The meaning of Toby Dammit, its basic metaphor, the meaning of which if one hasn’t grasped it, makes the film seems strange and disjointed and which, if one has grasped it, make everything in this (wonderful) film clear and poignant, and often bitterly funny --- this meaning is as plain as Pinocchio’s nose. 
And once stated, you’ll immediately see how clear and plain it is.  For there can, on the conscious level, be no other meaning.  Indeed, one will be compelled to admit: “How can it be otherwise?”

Terence Stamp, Toby Dammit
What, then, is the meaning of Fellini’s film Toby Dammit?  What is its basic metaphor?  It’s that --- Toby Dammit is Jesus Christ.
Toby Dammit is Jesus Christ.  He has returned to earth for his Second Coming.  He’s dressed not as a cowboy but as a British film star.
And the Italian movie that the Church is planning to make, not the first Catholic western but, as in 8½, the film that Fellini has made and that we’ve just seen: Toby Dammit.
But it’s the story of a Christ who’s been dreading to return, since he has suspected what he would find.  And what He sees, we see in the course of the film.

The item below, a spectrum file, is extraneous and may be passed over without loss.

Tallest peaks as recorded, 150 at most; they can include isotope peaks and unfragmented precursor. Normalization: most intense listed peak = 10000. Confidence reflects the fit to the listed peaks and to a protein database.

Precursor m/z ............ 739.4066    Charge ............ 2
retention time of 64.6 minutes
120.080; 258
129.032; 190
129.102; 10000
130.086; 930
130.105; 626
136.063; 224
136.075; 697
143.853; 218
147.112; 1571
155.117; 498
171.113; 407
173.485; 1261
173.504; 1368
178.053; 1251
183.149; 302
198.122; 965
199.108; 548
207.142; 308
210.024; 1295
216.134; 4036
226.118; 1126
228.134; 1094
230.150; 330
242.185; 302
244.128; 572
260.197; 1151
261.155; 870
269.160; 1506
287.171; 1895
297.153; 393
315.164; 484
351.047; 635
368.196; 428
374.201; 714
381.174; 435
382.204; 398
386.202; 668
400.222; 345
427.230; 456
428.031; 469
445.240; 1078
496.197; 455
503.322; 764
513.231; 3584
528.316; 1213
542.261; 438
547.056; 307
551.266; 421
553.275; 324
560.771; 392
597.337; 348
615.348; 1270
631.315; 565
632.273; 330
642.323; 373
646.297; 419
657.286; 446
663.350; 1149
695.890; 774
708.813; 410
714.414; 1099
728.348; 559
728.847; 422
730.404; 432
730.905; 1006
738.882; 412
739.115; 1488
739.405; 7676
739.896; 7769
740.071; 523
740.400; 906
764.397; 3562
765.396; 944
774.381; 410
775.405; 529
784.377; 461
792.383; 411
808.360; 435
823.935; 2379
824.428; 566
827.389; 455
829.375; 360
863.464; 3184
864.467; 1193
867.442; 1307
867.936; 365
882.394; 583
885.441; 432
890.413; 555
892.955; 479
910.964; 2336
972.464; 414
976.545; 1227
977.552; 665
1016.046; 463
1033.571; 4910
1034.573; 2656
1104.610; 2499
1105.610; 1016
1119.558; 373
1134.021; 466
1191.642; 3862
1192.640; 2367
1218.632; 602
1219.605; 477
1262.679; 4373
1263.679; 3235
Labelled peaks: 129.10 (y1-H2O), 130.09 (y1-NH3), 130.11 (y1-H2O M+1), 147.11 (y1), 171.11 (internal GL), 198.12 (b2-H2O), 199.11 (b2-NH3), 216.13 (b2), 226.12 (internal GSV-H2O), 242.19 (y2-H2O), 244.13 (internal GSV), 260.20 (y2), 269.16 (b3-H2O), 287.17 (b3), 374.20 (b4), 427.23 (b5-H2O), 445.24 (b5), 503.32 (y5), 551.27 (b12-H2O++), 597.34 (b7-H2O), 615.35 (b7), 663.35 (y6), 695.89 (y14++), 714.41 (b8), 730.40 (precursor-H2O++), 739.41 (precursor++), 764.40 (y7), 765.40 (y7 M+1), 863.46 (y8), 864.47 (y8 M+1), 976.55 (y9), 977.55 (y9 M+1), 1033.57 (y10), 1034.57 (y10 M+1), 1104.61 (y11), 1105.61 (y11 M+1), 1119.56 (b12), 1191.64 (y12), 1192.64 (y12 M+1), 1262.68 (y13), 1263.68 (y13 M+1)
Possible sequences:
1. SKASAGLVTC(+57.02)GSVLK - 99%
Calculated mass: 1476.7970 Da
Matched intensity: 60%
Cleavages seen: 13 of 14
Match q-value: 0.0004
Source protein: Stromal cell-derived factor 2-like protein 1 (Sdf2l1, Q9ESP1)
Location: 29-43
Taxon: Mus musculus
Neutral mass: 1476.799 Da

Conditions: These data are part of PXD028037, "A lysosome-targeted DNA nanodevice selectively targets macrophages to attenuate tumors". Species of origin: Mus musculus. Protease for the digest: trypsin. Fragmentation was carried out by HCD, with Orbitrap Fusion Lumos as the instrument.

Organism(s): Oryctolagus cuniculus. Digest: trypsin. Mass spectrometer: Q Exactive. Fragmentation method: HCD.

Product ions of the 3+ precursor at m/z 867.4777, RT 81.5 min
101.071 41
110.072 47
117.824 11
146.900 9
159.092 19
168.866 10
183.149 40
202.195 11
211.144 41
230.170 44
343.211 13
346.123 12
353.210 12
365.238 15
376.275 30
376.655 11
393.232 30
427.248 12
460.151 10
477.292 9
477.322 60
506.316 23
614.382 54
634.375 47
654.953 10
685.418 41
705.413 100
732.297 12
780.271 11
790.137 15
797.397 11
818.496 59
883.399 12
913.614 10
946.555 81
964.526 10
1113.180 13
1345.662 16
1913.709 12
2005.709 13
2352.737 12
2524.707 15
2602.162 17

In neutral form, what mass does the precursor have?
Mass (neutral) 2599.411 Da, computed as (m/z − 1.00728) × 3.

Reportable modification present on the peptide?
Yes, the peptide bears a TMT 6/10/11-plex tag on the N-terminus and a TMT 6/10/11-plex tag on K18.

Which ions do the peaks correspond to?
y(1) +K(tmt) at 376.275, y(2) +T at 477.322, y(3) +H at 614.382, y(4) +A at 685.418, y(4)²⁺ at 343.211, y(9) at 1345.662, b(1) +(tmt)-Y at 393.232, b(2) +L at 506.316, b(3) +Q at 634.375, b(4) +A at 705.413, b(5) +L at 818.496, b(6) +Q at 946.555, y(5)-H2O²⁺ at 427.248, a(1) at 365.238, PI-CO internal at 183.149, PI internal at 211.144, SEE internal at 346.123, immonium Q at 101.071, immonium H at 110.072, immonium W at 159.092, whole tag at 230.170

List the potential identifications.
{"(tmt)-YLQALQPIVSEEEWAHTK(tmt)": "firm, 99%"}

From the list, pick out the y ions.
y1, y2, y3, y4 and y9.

He suspects that His flock (His “public”) isn’t worth redeeming, that He’s coming to Rome to die, as the gypsy woman previsions. 
He has died once, and once should have been enough.  And here He’s got to do it all over again.
He’s a Jesus Christ who has, from previous experience, suspected that there’s really no God, but that there’s indeed a Devil.  And everything He sees and experiences on his Second Coming (and that we, the audience, see along with Him) confirms perfectly his suspicions.

There is certainly a Devil, for Rome is Hell.  The city and its inhabitants (and, of course, Rome is not just Rome but the world) are the Devil’s handiwork.  There is no God, for how could God allow all this, all that Toby/Jesus (and we, the audience) see and hear?
Terence Stamp, Toby Dammit
At the Award ceremony the audience, His public, and we, the audience of the film, await Toby’s speech, that is to say, Toby/Jesus’s message.  And what is the message? 
That life is but a shadow.  That there is no afterlife.  This is it, all here, now or nothing.  That life has no meaning, a tale told by an idiot, signifying nothing.